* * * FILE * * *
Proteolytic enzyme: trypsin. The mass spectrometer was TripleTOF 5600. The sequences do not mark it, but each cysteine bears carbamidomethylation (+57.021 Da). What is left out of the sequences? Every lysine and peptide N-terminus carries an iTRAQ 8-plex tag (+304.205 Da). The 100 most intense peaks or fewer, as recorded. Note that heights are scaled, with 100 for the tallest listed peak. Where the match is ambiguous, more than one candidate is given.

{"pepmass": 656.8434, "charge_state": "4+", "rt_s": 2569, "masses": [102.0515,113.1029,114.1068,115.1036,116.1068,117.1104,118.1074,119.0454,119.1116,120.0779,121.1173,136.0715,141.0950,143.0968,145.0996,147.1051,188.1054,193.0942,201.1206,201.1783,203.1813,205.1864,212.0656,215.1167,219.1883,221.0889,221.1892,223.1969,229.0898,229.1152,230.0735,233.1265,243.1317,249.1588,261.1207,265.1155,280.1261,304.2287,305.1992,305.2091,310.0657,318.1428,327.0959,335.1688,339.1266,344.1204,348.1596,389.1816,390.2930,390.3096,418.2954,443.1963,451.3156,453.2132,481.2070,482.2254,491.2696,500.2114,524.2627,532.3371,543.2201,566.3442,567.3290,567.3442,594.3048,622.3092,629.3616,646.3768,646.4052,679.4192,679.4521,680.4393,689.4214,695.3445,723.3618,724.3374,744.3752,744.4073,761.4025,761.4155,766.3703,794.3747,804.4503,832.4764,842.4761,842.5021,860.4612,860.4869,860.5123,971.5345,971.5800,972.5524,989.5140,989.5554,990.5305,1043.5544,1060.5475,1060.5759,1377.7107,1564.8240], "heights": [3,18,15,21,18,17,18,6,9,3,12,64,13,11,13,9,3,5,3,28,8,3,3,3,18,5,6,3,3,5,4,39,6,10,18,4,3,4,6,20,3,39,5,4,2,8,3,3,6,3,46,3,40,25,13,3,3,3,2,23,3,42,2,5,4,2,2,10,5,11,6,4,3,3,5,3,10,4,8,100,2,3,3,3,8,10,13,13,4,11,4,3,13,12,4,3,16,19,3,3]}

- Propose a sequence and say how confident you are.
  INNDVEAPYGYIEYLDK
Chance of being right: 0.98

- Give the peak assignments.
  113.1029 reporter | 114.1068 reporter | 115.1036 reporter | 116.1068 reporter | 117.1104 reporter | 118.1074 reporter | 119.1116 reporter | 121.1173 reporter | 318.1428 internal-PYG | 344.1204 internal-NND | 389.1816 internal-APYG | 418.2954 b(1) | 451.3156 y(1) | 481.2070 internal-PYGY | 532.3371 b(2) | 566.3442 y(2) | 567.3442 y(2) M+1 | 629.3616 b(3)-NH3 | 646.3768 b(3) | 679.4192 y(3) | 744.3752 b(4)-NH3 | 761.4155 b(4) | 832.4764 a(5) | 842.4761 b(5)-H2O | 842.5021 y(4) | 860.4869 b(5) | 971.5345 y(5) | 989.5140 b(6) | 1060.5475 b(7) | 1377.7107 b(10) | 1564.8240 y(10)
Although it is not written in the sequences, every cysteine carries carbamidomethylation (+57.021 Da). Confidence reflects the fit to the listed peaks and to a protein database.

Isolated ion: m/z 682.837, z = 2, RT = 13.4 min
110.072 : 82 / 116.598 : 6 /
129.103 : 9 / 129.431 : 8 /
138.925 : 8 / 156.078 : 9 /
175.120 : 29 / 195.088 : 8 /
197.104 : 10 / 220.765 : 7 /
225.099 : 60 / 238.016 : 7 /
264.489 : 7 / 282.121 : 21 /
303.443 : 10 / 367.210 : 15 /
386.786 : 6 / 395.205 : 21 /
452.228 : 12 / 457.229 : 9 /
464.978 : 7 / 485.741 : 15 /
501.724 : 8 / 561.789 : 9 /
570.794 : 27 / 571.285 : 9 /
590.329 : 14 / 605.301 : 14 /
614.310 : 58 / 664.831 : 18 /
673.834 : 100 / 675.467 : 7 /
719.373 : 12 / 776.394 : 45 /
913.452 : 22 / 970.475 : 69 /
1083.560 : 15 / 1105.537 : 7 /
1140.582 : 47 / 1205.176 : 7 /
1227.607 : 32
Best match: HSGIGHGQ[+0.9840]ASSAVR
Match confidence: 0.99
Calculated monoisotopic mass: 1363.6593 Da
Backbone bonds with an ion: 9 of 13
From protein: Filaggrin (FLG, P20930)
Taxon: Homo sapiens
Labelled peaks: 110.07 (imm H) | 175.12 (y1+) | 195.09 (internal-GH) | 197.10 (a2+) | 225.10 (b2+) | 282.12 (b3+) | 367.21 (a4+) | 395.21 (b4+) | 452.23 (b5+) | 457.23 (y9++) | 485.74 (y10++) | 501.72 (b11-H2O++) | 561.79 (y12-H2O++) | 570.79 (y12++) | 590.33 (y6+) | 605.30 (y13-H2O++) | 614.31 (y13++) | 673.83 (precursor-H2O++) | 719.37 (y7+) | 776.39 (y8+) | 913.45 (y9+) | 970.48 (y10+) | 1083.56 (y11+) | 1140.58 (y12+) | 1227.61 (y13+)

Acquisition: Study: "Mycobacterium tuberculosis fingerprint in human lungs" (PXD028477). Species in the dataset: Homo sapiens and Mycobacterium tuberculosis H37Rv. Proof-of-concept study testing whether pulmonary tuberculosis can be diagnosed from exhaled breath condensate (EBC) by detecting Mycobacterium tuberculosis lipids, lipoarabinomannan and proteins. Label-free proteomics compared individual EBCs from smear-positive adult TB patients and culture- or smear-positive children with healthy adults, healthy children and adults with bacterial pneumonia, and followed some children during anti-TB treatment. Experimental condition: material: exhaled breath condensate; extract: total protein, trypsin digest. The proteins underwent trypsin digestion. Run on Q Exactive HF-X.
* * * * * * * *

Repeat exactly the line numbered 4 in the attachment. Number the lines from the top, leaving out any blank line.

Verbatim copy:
  INNDVEAPYGYIEYLDK